Please complete an analysis of the various strategies taken by other organizations in determining the copyright status of published U.S. books. Develop a legally sufficient and efficient procedure that Library reference staff could follow to clear books from this period for digitization and online distribution. Document the approach in an easily understood and visually engaging manner that issuitable for publishing on the Web….

I would like you to undertake a comprehensive study that identifies new and sustainable retail opportunities for the Library and examines best practices of retail operations in a variety of cultural institutions….[selling t-shirts?]

Please consult with David Mao about deadlines [enter the short leash]. Each week, please provide David and me with a report on the activities you’ve undertaken on these assignments. [Sounds like David Mao is her direct report, right?  I thought this gig reported to the Librarian]  If you need research assistance, contact David or me before tasking anyone. I do not anticipate that this assignment will require any communications with Members of Congress or congressional staff.  I am arranging suitable office space for you and will arrange for you to complete the move from you’re your [sic] current office to the new space by Oct. 31, 2016.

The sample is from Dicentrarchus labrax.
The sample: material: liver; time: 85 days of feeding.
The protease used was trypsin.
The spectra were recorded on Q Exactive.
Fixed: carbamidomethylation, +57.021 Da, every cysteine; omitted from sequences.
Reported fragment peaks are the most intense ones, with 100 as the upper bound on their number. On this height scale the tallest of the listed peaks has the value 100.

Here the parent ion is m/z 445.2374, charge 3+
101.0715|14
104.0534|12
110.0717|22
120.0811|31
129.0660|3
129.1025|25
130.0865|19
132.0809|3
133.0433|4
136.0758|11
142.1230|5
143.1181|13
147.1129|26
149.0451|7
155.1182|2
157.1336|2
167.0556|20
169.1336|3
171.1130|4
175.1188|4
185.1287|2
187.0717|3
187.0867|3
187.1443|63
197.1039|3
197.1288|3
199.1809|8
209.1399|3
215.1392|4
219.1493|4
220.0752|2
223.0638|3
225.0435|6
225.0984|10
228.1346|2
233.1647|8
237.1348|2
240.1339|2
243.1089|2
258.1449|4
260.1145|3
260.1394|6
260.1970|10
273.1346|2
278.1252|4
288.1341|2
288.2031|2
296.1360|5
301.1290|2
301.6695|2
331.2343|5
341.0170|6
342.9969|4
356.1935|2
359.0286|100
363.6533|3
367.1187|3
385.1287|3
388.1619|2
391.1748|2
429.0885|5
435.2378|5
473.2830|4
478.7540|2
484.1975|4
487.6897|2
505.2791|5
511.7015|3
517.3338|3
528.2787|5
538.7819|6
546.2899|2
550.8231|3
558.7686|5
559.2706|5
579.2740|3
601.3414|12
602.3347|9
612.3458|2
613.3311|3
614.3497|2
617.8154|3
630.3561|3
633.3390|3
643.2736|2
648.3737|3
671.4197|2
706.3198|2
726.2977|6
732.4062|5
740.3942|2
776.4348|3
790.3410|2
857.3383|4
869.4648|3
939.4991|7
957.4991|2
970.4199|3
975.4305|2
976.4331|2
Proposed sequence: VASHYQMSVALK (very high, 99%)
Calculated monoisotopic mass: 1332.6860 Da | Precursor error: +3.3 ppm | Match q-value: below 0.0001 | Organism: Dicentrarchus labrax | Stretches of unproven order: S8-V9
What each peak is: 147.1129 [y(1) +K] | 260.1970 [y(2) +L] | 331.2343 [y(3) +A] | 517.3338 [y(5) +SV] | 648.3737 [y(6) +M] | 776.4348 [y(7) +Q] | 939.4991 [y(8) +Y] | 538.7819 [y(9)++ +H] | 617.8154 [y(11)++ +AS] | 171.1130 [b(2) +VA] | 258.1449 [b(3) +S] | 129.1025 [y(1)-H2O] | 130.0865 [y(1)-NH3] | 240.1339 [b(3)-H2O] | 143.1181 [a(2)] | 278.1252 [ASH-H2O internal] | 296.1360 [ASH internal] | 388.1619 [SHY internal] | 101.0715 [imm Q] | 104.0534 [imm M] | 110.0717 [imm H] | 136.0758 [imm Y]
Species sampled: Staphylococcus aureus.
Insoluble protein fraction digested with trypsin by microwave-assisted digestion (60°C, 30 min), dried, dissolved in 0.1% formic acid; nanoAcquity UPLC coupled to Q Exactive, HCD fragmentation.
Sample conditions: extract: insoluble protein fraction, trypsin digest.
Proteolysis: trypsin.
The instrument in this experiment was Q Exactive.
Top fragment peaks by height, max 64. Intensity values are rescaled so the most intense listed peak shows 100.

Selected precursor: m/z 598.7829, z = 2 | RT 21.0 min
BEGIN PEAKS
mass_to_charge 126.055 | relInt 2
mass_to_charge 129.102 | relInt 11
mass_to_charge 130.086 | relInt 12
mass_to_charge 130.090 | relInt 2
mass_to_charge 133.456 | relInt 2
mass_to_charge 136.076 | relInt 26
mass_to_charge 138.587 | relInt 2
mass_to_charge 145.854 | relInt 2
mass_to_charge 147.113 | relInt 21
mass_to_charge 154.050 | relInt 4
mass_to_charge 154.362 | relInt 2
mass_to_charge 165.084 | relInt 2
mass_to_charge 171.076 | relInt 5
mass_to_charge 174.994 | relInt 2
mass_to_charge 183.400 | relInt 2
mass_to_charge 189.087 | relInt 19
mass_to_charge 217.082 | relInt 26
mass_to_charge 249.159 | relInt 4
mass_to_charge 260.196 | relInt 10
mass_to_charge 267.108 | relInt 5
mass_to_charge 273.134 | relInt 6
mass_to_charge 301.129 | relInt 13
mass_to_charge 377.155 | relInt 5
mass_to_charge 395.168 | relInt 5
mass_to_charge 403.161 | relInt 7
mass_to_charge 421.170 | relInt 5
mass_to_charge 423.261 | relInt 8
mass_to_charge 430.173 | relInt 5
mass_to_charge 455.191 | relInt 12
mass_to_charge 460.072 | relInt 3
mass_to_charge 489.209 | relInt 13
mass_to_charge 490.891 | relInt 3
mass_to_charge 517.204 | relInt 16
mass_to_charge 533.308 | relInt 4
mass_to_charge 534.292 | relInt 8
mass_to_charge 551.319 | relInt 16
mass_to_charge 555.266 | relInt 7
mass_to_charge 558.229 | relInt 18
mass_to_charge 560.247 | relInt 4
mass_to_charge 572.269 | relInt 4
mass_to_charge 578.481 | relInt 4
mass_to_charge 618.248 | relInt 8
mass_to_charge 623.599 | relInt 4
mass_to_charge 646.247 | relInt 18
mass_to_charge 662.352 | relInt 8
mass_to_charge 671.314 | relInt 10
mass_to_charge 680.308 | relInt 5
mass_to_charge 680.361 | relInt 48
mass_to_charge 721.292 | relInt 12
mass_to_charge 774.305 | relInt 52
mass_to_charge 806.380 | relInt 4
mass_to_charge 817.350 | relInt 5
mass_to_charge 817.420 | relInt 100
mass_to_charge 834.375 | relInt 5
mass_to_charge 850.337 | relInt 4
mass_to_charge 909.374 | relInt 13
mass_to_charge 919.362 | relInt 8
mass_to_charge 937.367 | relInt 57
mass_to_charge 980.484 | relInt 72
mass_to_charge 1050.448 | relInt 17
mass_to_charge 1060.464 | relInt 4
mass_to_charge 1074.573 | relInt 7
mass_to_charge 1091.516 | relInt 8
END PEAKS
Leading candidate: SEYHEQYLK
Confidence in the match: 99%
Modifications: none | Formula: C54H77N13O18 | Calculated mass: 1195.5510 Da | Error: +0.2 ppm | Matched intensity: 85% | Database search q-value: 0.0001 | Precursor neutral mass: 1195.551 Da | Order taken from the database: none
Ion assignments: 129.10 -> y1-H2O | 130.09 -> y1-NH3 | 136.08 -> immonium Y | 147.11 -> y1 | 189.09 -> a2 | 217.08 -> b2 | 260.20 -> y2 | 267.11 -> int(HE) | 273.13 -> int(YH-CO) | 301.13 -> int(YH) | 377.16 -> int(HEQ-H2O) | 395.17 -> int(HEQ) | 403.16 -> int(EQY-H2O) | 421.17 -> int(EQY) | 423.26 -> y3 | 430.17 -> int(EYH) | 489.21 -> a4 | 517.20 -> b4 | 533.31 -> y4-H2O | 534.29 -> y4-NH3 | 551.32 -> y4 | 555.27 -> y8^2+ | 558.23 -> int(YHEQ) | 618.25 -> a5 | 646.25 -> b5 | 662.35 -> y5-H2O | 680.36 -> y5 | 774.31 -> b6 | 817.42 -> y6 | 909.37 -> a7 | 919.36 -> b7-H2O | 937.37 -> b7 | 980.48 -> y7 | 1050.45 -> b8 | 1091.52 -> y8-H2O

And there you have it.  Pretty good case for retaliation constructive termination, although we expected better from a senior government official.

You’re not in Kansas anymore.

Google Fires Head of U.S. Copyright Office — Artist Rights Watch

October 21, 2016 1 comment

In a typically backstabbing lame duck kabuki dance, Google has fired Maria Pallante, the head of the U.S. Copyright Office. This is a real tragedy because Register Pallante was even handed and concerned about treating everyone involved with copyright fairly–consumers as well as creators, not to mention cooperating with Google and Amazon in permitting the […]

via Google Fires Head of U.S. Copyright Office — Artist Rights Watch

@musictechpolicy Revisited: Welcome to State Sponsored Theft: Iceland is Becoming a Pirate Utopia (from 2013) — Artist Rights Watch